No doubt the politician within him thought twice about letting it all out, and he had to realize that he was going to really piss off a whole lot of powerful people who are in a position to squash him politically. But he didn't give a damn about that anymore. The simple fact is that anyone with any guts or heart watching those babies suffering in the street every day would've done the same damn thing.

I'd never heard of Ray Nagin before this disaster, but I learned everything I needed to know about the guy from that interview. It's a sad statement of fact that not many politicians these days are real leaders. And it's a real rarity to find one who can be described as someone worthy of following, but as far as I'm concerned Mayor Nagin is the man. If he ever runs for anything in my vicinity, not only will he get my vote, I'll campaign my ass offer him. I'd follow this dude into hell if he ask me.


As for all you who don't think Ray Nagin accomplished anything, please! Overnight things changed in New Orleans, the president of the United States finally threw the full weight and power of the federal government behind the aid and rescue efforts in the city. If you don't see that then obviously there's no hope for you, because you've sold your souls to the devil.

There are a few times in every man's life when you're character is put to the test and that moment came for the mayor in that interview, that was Ray's trial, and he came shining through.

If I ever saw the spirit move anybody, it moved Mayor Nagin in that radio interview. Praise God and Ray for saving those babies.

Click on the link to download the interview,



Posted by: Aaron at September 4, 2005 01:33 AM

As for the racial angle, I read an article that claimed poorer black residents have been "forced" to live on the lowest levels of the city, while more wealthier citizens built their homes on the hills. So when the hurricane hit, and then the collapse of the levee, the poor black areas were hit the hardest. I am waitin to see if other news articles will confirm this.

Posted by: blackambition at September 4, 2005 10:44 AM

Other articles won't confirm this unless they delve into the racist nature of zoning practices in most metropolitan areas. Black people weren't "forced" in that there is no law stating "poor black people cannot live in the hills." Rather they were forced by zoning practices that prevented certain types of buildings (multiple occupier dwellings, rental units) from being built in one place versus another.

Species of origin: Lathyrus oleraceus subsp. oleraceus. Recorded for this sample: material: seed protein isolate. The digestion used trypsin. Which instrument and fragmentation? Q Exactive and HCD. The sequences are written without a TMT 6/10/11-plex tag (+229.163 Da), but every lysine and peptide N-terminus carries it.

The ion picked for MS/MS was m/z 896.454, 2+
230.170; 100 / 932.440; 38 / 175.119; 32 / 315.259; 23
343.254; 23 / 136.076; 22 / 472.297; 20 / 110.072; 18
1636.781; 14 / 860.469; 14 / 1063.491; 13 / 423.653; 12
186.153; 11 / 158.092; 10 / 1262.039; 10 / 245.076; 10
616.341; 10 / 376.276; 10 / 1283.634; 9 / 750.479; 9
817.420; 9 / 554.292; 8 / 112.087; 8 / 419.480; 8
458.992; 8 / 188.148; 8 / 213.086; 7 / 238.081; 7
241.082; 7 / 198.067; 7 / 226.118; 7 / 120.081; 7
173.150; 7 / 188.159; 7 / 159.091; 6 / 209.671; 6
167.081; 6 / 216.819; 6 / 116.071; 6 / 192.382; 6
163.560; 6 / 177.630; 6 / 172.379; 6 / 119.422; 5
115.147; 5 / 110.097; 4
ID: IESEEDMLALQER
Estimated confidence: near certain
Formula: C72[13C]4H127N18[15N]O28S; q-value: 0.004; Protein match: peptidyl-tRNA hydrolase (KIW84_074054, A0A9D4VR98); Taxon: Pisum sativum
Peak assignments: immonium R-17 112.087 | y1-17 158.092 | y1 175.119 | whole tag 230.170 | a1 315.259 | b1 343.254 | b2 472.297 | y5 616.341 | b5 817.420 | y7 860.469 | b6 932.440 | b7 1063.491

Posted by: Lester Spence [TypeKey Profile Page] at September 4, 2005 11:51 AM

Uh, on 8/28 AP reported:

Gov. Kathleen Blanco, standing beside the mayor at a news conference, said President Bush called and personally appealed for a mandatory evacuation for the low-lying city, which is prone to flooding.


It sounds like credit for the evac. belongs to GWB. Note, he appealed, he couldn't order it because of issues of federalism that many seem to not take into account.

Posted by: John at September 4, 2005 12:10 PM

Nagin ordered the evacuation as mandatory and he wasn't prompted by Bush. It's the first sentence in article and it's what I've heard personally from relatives in the area one of whom lives on the sixth floor of a luxury apartment building in an area that's not so hard hit.

Don't underestimate the bad blood between Blanko and Nagin. Nagin started off as a Republican and supported Blanko's rival for Governor. There is nothing I've seen of her conduct that suggests she's doing anything but covering her ass. Nagin, to his great credit, has stuck his neck out and sacrificed mealymouthed political decorum in an effort to get results. I have a feeling I'm going to be defending him for a long time. Also I want to know about that general he was talking about Honore. His is the story that I want to hear.

Posted by: Cobb [TypeKey Profile Page] at September 4, 2005 12:40 PM